PhD in Engineering: Study of the impacts of electrification of heating on electric grid at district level
The School of Engineering is seeking a highly motivated graduate to undertake an exciting 3.5-year PhD project entitled ‘Study of the impacts of electrification of heating on electric grid at district level’ within the SP&E Division.
Heat accounts nearly half of the UK’s total energy consumption and it is far more challenging to decarbonise heat due to its nature of decentralised generation and consumption and its reliance on gas and other carbon-based fuels. Considering the rapid increase of renewable power generations in the UK, electrifying heat becomes attractive for decarbonising the heating sector in the longer term. This, however, will significantly increase the peak electrical power demand in winter, bringing further challenges to the grid, in terms of creating extra power generation capacity and balancing generation and consumption.
In the past, the heating and power sectors were normally operated separately. Nowadays, interface devices between the electrical grid and heating networks have been widely utilised, including electrical heat pumps, combined heat and power (CHP) engines, electrical boilers and heaters. As a result, the heating and power systems have become interdependent. The heating systems with heat storage can potentially provide a new way of energy storage for the electrical grid. For example, the “Power-to-Heat concept”, i.e., surplus renewable power generation can be used to produce heat via electrical heat pumps or electrical heaters, which can then be stored as heat for later use. They can bring new flexibility to the electrical grid to accommodate more intermittent renewable power generations, provided they can be properly coordinated.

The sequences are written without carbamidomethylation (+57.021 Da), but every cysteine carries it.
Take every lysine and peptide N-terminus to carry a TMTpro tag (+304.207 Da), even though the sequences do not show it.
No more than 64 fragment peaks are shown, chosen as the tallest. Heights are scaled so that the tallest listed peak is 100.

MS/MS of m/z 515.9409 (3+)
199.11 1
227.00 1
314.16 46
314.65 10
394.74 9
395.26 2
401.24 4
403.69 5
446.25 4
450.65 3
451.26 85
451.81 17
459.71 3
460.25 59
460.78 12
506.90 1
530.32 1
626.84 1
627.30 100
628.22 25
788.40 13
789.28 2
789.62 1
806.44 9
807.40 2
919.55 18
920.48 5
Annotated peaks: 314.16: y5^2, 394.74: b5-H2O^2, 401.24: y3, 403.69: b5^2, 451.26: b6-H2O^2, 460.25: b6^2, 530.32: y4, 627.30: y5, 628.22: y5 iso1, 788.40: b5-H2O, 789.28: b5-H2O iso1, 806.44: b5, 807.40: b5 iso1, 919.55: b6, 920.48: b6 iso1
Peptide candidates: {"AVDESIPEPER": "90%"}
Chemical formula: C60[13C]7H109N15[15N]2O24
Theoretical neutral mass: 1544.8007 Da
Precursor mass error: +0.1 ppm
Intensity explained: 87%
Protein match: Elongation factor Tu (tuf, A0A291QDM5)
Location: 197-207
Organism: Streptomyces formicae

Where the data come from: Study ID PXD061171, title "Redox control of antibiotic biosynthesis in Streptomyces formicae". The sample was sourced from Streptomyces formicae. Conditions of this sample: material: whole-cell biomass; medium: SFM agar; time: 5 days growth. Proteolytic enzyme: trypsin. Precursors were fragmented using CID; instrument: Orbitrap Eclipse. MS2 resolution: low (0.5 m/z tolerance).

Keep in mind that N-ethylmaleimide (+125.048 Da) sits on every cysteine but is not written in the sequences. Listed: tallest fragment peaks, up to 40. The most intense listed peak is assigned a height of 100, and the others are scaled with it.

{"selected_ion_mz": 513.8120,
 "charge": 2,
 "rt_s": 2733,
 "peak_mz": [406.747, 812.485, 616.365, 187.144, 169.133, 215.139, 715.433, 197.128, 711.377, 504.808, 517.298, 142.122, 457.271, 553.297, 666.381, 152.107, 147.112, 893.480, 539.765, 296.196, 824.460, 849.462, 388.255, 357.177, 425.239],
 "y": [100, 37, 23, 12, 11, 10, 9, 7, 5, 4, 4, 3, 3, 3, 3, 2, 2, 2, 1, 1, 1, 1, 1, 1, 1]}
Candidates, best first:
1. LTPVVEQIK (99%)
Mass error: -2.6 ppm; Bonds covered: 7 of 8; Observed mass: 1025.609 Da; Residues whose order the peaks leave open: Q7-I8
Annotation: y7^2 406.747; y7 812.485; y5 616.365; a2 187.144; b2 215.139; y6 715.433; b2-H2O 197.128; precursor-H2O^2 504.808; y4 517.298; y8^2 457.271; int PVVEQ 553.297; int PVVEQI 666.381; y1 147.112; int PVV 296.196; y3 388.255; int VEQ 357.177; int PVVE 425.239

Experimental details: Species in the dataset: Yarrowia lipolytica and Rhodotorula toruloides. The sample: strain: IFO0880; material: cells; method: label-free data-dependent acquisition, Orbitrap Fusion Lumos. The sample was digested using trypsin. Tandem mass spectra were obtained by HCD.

The integration of heating and electrical networks is an emerging research topic. It is, however, challenging to develop such integrated models due to the complexity of integrated systems.
In response to the challenges and opportunities identified above, this project aims to develop modelling tools for integrated heating and power systems. Based on the obtained models, we will then study the interaction mechanisms between the heating and electrical sub-systems, and then investigate optimal operational strategy for such integrated energy systems. We will then use the developed models of integrated energy systems to investigate the impacts of the electrification of heat on the electrical grid at a district level. Such insights will be very important for the gird operators because the heating sector will be gradually electrified in the future in the UK as the renewable power generation rapidly increases.
The candidate should have at least a 2:1 BEng Degree in the electrical engineering. Candidates with first Glass BEng or a MSc degree in electrical engineering will be preferred. Additional experience in heating networks or integrated energy networks will be an advantage.
The studentship is jointly supported by the Scottish Power and the College of Science and Engineering, and it will cover home tuition fees (est. £4,324 for session 2019/20) and provide a stipend at the UKRI rate for 3.5 years (est. £14,999 for session 2019/20).
Please note that international students are welcome to apply but will will need to cover the difference between the home and international fee (full international fee is £21,020 p.a.).